Half Day in Spain (-ish Restaurant)

-Chef Bibhushan Raj Joshi

Tortilla de Patatas’, ‘Fideos de Verduras’ and ‘Natilla—these were the dishes that Chef Bibhushan Raj Joshi of El Mediterraneo prepared at the cooking event organized by healthylife. With the presence of seven participants, the event was held on 11 December at half past three. More like a Spanish cooking class, the event gave all the participants an extraordinary experience which they hadn’t had before.
“The Spanish don’t eat similar kind of food every day unlike us Nepalis who prefer daal, bhaat and tarkari every time. Varieties of dishes are what they want to taste every day,” Bibhushan Raj Joshi began the session with this note. He further talked about Spanish food culture that includes a dizzying variety of ‘tapas/appetizers’. Also, he mentioned that eating seafood every day, prepared in many different ways, is typically Spanish. Considering that Spain is surrounded on three sides by water—the Atlantic Ocean, the Cantabrian Sea and the Mediterranean Sea, it is only natural for Spaniards to have a love affair with seafood.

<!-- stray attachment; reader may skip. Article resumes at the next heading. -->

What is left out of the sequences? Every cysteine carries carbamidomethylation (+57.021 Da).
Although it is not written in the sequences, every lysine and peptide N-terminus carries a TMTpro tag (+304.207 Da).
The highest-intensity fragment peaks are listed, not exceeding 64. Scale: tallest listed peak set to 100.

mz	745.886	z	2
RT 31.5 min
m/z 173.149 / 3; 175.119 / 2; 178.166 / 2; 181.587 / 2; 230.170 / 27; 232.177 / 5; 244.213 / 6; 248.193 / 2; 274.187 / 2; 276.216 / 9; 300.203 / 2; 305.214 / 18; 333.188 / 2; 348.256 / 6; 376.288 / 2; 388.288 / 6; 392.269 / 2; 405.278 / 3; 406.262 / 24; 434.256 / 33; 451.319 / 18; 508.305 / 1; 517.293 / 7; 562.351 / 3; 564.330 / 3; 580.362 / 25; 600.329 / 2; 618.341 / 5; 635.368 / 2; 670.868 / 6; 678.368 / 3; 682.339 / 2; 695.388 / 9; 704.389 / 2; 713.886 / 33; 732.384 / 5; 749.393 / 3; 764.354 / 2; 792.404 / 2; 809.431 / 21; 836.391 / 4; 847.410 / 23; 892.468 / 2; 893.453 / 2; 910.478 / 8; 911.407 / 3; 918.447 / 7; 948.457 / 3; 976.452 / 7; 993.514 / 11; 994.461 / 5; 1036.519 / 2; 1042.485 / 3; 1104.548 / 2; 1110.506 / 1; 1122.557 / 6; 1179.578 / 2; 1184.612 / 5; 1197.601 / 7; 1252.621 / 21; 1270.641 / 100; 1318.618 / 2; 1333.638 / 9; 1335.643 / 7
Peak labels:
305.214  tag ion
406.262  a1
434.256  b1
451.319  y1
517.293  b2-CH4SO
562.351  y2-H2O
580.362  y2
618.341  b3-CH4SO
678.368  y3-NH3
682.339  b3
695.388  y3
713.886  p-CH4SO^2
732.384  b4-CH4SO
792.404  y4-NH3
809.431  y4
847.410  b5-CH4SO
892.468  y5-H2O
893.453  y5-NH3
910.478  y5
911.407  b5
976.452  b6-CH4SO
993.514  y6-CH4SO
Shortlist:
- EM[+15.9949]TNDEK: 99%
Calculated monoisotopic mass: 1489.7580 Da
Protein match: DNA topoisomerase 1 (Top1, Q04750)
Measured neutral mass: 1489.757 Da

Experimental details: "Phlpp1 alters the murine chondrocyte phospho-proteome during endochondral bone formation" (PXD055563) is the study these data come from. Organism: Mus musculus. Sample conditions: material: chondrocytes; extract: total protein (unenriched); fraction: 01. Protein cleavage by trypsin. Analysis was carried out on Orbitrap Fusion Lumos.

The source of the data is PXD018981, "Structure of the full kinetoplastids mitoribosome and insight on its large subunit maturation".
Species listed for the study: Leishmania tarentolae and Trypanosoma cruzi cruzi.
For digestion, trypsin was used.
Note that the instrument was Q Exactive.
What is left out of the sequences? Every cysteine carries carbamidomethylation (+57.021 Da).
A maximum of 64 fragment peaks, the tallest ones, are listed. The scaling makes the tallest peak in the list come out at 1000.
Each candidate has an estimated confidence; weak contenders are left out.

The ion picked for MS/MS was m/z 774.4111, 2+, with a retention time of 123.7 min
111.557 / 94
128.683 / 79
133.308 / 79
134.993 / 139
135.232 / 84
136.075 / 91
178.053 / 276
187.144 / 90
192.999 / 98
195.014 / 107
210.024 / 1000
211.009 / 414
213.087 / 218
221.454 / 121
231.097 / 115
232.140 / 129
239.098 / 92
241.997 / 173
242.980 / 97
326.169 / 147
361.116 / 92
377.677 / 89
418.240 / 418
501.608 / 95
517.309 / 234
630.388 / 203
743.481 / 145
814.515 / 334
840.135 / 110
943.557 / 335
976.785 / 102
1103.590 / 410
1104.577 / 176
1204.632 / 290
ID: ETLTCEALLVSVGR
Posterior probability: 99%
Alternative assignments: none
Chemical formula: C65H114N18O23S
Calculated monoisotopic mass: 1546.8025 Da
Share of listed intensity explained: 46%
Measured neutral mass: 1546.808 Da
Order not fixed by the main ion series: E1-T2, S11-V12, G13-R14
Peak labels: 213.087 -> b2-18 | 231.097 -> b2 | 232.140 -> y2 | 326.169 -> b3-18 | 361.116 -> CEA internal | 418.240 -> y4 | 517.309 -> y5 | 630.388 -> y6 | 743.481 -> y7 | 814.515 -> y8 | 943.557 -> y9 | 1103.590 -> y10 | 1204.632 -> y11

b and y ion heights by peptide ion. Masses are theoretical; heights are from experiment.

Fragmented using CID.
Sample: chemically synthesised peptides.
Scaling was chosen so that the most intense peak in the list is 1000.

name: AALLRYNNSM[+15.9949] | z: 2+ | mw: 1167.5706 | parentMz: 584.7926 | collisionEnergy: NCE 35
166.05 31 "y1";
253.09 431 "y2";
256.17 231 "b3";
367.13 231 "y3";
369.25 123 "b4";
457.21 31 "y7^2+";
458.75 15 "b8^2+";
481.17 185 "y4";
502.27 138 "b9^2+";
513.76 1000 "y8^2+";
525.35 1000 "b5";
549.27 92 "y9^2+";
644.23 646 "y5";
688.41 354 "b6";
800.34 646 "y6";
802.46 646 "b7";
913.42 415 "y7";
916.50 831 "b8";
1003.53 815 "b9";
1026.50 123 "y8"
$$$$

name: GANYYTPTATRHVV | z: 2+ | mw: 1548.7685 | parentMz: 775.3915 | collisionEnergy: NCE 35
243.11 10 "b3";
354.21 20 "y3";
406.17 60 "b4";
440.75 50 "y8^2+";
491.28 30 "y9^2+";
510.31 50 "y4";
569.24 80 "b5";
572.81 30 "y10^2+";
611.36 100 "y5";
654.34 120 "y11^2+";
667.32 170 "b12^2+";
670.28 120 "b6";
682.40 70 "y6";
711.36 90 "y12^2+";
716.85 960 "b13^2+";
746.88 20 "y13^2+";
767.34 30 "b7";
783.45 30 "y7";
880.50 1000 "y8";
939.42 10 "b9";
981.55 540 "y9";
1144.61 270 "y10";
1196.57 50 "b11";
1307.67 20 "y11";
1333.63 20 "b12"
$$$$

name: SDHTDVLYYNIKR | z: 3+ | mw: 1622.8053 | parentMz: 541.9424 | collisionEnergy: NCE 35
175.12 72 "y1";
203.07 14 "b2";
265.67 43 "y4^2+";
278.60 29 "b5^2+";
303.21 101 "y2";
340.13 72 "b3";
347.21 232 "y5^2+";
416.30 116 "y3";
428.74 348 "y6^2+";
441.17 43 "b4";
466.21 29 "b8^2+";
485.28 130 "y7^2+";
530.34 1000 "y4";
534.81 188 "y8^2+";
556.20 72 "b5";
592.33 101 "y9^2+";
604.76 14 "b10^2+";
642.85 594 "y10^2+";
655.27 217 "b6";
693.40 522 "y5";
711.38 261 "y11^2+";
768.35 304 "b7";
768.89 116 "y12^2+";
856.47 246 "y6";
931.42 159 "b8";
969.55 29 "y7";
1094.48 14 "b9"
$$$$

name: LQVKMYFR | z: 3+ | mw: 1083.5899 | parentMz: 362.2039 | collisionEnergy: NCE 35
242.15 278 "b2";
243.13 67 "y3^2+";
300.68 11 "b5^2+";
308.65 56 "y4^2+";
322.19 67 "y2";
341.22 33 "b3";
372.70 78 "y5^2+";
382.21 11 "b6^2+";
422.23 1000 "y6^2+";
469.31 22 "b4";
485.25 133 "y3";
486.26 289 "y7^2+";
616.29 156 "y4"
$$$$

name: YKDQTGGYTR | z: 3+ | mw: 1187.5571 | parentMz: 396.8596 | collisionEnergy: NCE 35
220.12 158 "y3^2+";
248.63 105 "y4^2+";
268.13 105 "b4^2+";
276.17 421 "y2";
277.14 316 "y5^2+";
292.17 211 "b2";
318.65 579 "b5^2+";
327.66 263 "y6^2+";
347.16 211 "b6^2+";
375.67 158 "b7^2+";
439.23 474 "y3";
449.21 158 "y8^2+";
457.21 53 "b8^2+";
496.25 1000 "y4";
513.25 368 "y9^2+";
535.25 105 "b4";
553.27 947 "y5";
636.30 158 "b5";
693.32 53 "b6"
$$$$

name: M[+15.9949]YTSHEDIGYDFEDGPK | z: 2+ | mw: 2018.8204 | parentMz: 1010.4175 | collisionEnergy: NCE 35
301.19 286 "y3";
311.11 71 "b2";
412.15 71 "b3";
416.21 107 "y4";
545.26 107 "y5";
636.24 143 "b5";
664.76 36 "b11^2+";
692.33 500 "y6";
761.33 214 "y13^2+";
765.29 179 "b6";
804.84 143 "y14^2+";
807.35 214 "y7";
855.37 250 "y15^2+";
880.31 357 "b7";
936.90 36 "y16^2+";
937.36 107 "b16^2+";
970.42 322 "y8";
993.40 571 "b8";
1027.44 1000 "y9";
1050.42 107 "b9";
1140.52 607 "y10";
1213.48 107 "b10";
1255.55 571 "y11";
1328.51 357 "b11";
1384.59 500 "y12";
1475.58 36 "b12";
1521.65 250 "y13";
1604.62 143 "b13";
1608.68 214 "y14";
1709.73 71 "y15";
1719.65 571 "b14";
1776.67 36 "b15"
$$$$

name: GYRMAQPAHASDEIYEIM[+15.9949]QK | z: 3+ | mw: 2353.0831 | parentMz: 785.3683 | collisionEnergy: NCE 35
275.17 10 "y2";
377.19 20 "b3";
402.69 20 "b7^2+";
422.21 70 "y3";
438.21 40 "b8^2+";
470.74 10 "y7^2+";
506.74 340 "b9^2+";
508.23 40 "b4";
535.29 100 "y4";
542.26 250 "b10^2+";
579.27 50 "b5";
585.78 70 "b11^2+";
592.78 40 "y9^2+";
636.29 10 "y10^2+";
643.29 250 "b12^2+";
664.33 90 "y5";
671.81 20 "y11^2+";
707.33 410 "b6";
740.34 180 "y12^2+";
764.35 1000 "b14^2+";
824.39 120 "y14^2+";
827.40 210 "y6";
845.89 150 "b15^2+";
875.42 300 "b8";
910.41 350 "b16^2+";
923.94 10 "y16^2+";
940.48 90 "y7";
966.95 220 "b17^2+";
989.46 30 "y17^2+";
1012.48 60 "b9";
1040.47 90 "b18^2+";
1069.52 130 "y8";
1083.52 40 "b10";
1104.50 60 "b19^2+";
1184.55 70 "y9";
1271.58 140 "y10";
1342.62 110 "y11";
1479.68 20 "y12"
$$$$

However, realizing that one of the participants is a vegetarian, the chef chose the dishes which were free from the touch of meat and seafood, except eggs. For tapas, a Spanish omelet made from eggs, potatoes and onions, Tortilla de Patatas was cooked. The dish which represented the general Spanish food culture was very easy and simple to make. With a twist of ingredients in the regular omelet that we make, the dish was ready to be plated after 20 minutes. To food entrepreneur Tasneem Shahani’s query whether other vegetables could also be added, Chef Joshi replied with ‘yes’. About the presentation, he also said, “this dish has an advantage; if one side looks too brown while cooking, you can flip to the other side and place the better one above.”